Yes, there’s always been divides in societies, counter-opinions and different point of views. That is an extremely good thing insofar as there exists channels of communication for those views to confront each other, otherwise, it’s all for nothing. Nowadays, we can no longer call this a simple division, it’s a canyon. A gap so wide very little information gets across to the other side even though we live in an age where communication has never been so easy. What’s responsible for this paradox? the information bubble (in large parts). Social media’s entire business model is built upon feeding us content we’re likely to look at. Our friends, well they’re our friends because they think just like us and those websites we visit, well we wouldn’t visit them if they didn’t agree with our values.Consequently, the fact we now mostly rely on the Facebook feed and biased news websites to gather our daily regimen of news and opinions isolates us from diverging points of views. And that’s abstracting the immense influence the media we read has on our opinions, which only furthers the issue. Those individuals on the other side of the canyon? they live under the same influences and face the same invisible barrier.

Over the years, partly because we get ever increasing parts of our information through social media and partly because news agencies can now only survive if they cater to specific views and values, we have isolated ourselves in our little information bubbles. It used to be that newspapers – albeit with agendas – were much better at giving us facts on which we could as citizens form opinions and confront them with those of others in the then offline world, because the public space was all that there was for communication. Nowadays, all we get are editorials and opinions and whenever we read something we’re not in agreement with, we’re quick to discard and expel it from our information bubble and move on to things that reassure us in our views. Other’s have called it the echo chamber effect, but it’s entirely equivalent. And since we no longer discuss politics and ideals outsides of our little circle because it’s seen as antagonizing, we’ve completely lost sense of what others  really think, those people poorer or richer than us, the unemployed and the employed, the city dwellers and the countrysiders, the religious and the irreligious.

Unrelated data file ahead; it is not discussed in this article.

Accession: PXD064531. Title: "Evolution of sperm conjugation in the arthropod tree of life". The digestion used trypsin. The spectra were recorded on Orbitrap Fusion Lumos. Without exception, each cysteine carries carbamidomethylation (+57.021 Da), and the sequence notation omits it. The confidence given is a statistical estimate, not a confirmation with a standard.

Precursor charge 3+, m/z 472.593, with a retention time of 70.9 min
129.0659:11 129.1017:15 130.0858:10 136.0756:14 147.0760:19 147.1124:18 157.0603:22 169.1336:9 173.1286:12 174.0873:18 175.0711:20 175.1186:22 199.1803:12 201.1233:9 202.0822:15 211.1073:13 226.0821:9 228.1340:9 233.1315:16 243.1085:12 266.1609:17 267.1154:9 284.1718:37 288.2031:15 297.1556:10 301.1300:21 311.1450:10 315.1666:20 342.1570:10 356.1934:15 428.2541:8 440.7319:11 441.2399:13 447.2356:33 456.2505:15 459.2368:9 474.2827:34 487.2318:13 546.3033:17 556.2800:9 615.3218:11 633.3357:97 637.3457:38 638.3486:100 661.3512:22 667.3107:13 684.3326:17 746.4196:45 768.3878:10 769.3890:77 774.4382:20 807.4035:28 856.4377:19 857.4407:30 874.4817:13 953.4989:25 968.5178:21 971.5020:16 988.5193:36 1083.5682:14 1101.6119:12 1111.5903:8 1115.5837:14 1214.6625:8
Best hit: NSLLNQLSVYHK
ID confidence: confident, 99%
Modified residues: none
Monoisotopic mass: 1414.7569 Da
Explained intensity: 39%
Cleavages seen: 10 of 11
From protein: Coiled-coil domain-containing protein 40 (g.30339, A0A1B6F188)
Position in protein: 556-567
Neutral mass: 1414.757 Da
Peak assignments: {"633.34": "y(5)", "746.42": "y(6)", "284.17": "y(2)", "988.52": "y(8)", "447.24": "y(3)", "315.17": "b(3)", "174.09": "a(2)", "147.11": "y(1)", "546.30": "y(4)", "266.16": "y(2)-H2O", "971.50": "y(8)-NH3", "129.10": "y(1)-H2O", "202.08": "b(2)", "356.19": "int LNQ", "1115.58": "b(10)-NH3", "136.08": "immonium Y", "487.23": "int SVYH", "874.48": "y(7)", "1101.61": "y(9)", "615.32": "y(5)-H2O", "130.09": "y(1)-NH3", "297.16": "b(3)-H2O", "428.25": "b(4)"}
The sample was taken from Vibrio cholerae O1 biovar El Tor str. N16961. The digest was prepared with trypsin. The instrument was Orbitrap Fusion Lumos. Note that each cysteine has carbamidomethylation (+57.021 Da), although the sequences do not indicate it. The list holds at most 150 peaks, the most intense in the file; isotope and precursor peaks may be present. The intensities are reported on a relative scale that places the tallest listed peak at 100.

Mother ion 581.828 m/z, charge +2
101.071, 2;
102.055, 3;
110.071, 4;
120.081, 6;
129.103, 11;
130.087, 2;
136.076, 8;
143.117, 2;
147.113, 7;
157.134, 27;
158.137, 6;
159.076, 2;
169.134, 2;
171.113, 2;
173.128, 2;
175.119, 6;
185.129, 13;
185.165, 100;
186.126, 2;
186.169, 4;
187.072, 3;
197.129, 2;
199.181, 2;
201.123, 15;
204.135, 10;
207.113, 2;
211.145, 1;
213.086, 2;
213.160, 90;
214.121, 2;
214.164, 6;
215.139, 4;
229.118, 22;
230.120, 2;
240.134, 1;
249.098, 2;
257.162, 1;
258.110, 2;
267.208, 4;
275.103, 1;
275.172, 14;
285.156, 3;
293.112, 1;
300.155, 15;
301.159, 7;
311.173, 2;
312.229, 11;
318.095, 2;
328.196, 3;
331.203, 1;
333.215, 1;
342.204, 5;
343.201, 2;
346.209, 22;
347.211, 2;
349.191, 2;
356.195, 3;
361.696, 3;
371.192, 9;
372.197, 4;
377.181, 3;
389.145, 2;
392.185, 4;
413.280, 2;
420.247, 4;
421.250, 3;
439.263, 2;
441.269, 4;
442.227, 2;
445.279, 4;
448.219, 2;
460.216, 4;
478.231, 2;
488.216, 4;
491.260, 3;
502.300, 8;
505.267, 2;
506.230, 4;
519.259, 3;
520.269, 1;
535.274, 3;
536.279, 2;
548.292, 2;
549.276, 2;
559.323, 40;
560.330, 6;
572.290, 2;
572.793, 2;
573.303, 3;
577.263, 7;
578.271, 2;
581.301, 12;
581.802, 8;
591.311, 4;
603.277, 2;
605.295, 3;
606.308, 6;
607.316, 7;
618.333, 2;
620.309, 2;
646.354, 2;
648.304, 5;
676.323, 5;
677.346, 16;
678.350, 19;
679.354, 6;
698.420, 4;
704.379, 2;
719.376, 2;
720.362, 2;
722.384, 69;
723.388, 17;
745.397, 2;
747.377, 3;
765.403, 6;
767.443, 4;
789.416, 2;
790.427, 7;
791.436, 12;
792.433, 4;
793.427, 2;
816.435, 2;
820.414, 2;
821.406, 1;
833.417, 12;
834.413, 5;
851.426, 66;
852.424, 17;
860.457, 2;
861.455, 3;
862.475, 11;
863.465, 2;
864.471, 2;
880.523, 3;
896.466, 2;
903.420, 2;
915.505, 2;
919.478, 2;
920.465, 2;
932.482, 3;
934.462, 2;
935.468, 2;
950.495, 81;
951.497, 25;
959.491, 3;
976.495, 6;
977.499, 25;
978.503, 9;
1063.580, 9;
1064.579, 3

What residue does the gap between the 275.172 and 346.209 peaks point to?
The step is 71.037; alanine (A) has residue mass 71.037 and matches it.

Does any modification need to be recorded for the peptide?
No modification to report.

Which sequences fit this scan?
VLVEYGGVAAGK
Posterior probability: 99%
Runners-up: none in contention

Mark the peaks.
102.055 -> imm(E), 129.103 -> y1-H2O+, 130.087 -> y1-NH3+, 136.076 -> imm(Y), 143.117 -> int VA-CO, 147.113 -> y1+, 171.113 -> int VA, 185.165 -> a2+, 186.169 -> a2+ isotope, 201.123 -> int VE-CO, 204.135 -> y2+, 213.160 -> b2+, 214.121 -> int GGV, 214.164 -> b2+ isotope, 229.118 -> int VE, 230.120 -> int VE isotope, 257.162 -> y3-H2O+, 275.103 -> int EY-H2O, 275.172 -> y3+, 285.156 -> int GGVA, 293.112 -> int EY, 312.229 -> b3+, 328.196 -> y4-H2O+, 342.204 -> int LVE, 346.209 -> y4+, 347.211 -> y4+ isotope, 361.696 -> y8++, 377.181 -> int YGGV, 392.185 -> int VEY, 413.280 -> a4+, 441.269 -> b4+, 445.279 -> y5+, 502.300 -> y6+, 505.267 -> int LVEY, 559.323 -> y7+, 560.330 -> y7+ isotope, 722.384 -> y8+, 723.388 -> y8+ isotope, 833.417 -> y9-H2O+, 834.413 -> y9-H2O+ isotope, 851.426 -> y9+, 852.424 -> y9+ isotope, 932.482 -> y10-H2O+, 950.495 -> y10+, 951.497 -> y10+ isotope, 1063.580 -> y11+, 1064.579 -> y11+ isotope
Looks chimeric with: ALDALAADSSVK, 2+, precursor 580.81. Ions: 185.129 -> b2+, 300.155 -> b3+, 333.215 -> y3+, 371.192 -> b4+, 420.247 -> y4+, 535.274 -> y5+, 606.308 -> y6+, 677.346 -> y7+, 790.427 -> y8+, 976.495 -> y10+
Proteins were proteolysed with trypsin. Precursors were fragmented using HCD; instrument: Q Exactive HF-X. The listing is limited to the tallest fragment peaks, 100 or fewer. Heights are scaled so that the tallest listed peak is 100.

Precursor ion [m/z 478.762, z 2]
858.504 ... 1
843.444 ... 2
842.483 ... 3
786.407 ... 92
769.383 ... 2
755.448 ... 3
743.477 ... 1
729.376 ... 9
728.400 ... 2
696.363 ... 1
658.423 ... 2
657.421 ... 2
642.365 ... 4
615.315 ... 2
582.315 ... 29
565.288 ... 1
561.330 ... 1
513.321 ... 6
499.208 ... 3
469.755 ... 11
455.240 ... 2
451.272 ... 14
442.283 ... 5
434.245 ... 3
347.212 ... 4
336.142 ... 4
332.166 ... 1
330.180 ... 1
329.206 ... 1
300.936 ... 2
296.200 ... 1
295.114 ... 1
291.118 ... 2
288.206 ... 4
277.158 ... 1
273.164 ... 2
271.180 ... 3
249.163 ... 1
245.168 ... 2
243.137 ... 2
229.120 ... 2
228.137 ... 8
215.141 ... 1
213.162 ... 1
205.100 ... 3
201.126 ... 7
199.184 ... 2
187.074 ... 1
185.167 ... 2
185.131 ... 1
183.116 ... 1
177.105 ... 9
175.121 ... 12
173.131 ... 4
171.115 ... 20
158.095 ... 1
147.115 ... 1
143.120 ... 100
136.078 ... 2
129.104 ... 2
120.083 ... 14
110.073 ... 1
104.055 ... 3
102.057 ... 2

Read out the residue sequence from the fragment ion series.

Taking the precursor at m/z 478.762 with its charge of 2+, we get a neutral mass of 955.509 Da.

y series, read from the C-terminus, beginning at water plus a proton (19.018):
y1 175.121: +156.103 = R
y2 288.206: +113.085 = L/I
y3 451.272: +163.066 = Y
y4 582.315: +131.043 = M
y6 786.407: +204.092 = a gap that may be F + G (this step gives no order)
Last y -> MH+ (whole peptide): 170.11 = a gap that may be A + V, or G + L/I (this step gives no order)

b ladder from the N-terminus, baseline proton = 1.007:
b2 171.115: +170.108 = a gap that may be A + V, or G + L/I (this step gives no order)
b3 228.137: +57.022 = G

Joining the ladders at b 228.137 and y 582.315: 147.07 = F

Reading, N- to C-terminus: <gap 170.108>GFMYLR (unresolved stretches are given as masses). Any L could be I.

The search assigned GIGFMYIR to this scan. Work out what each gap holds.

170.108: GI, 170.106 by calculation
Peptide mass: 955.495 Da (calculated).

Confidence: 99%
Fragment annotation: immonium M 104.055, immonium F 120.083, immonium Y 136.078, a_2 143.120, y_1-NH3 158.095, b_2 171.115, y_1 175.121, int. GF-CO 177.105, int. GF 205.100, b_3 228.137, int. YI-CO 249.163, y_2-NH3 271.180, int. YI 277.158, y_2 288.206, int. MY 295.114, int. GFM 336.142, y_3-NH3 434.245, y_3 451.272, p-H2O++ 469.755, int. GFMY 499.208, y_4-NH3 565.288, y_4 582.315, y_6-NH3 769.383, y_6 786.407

The only time when we get to face each other now is during election time, and it’s done through a simple ballot that gives us two options.

No wonder the world has become so polarized.


One Reply to “Who’s responsible for Trump? We all are (along with social media)”

  1. Hello. I think that the phenomenon of “information bubbles” is not new (the communitarianism always exist), but it has very quickly increased in recent years with the almost systematic use of Big Data for a whole bunch of applications (media, social networks, advertising) and more broadly the one that needs to be targeted commercially (almost all, even humanitarian organizations). Most worrying is that with the growing of collecting data (connected objects, mobile application, online video games) this is not going to work out. In France, I recently experienced this digging of ditch with friends with I thought I was on the same wavelength. I was able to measure the impact of digital communitarianism in the radicalization of thoughts. For example people I met in alternative movements who tell me today share misogynist, xenophobic or complotist points of view with bloggers known for their extremism in the matter. I also think that people are increasingly educating to swallow information predigerate and the fact that quantity prevails more and more on quality does not help anything. I also think that history repeats itself once again. A century ago the world was (not yet globalized) had experienced the same kind of phenomenon … we know what that led to.